Tourisme Montréal has an excellent website with information about Montreal, as well as up-to-date listings of attractions and events. You can also reach them by phone from the Montreal area at (514) 873-2015; toll-free from Canada and the U.S.A. at (877) BONJOUR (266-5687); and toll-free from the United Kingdom at 0800 051 7055. In person they have a helpful staff in offices loaded with information and brochures at 1255 Peel Street, Suite 100 (corner of Sainte-Catherine Street West) and in Old Montréal at 174 Notre-Dame Street East (near the Champ-de-Mars Metro). The weekend section of the Montréal Gazette also has listings of family friendly activities and events around town.
Montreal is not an inexpensive city by any means, but many of the things that will have your children's eyes sparkling with delight, like Parc Jean Drapeau and picnicking at Beaver Lake, are free, and there's usually a way to pay a discounted admission price to popular attractions. The Montreal Museum Pass gives holders unlimited access to 32 participating museums within 3 days of purchase for $45 (taxes included); unlimited public transportation can be added for $5 extra. Many attractions and hotels offer a AAA discount (bring your card) and coupons of all kinds can be found in "Passport POM," a free leaflet available at most hotels. Finally, many hotels offer their own deals and discounts, so make sure to ask when you check in.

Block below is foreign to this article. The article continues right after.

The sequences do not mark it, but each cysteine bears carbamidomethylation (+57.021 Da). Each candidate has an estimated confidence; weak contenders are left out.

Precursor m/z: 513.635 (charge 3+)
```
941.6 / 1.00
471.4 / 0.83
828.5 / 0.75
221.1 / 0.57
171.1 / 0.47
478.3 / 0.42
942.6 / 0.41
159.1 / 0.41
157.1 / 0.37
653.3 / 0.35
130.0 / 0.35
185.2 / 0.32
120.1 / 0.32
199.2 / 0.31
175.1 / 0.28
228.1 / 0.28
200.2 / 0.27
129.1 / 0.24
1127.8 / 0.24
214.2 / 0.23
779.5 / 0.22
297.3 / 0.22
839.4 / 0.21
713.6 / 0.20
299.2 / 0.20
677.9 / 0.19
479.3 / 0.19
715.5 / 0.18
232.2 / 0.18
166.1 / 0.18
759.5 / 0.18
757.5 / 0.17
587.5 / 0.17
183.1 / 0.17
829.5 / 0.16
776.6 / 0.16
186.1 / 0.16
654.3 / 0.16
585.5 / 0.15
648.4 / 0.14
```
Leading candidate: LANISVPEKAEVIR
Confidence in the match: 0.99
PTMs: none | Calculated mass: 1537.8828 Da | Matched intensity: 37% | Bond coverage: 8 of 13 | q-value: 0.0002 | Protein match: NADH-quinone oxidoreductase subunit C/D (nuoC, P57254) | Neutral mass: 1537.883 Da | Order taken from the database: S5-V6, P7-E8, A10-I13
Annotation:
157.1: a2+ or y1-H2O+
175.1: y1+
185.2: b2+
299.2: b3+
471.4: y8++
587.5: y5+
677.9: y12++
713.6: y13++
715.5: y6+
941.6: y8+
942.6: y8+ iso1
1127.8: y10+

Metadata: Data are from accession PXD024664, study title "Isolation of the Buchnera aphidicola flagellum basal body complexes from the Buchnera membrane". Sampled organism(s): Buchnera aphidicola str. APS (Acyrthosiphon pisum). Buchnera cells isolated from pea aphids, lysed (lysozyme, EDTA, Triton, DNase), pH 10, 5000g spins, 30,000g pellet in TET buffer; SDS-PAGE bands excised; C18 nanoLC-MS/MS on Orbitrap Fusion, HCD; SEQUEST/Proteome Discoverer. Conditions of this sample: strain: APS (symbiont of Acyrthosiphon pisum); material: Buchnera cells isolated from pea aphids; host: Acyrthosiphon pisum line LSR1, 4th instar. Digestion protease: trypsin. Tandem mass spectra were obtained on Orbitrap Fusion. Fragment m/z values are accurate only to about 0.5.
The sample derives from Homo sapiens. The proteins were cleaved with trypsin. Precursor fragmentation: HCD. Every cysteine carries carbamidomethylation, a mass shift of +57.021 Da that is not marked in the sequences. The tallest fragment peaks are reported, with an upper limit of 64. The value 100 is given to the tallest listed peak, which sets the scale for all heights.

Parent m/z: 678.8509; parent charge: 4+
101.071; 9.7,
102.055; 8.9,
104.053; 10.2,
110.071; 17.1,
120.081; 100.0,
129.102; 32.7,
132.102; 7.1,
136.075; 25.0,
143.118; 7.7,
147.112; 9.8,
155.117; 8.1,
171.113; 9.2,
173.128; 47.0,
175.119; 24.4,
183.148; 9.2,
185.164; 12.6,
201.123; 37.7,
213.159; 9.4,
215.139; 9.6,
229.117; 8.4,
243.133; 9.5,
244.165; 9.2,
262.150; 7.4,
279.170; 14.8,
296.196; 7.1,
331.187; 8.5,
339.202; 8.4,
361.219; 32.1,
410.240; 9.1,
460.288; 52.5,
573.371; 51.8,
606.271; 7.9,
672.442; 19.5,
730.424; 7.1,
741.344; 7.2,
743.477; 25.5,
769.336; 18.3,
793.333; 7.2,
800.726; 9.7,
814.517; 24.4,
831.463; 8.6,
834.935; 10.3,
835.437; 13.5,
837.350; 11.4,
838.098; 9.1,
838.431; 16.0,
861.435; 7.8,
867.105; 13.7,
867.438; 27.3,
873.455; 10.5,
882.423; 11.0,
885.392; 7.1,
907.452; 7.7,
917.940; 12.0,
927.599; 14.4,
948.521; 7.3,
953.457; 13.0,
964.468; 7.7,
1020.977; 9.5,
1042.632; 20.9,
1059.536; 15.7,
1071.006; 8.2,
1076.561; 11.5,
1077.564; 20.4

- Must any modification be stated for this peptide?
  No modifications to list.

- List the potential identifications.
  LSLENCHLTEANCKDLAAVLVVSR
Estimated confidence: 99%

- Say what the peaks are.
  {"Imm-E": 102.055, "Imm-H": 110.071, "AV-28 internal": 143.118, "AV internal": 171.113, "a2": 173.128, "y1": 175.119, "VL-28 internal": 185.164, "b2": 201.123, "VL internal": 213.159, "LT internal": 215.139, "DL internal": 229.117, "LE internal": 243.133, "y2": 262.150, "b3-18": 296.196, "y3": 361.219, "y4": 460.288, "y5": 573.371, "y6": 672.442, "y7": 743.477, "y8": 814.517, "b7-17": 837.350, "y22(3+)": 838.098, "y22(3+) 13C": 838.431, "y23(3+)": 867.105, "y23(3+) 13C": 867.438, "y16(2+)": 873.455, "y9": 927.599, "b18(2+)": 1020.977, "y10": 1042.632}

People who live in Montreal are called "Montrealers." Montreal has Canada's largest multicultural and bilingual workforce and is the second largest Francophone city in the world after Paris.
Montrealers have a predilection for outer staircases, thought to have first become popular when people had such large families they need to shoo the children outside onto the steps. But in 1940 outer staircases were banned because the continuing trend of making them in all shapes and sizes was thought to be distasteful. The ban was lifted in 1994.
More than 450,000 trees stand in the city, including 108,000 on Mont Royal itself and 10,000 in the Botanical Garden.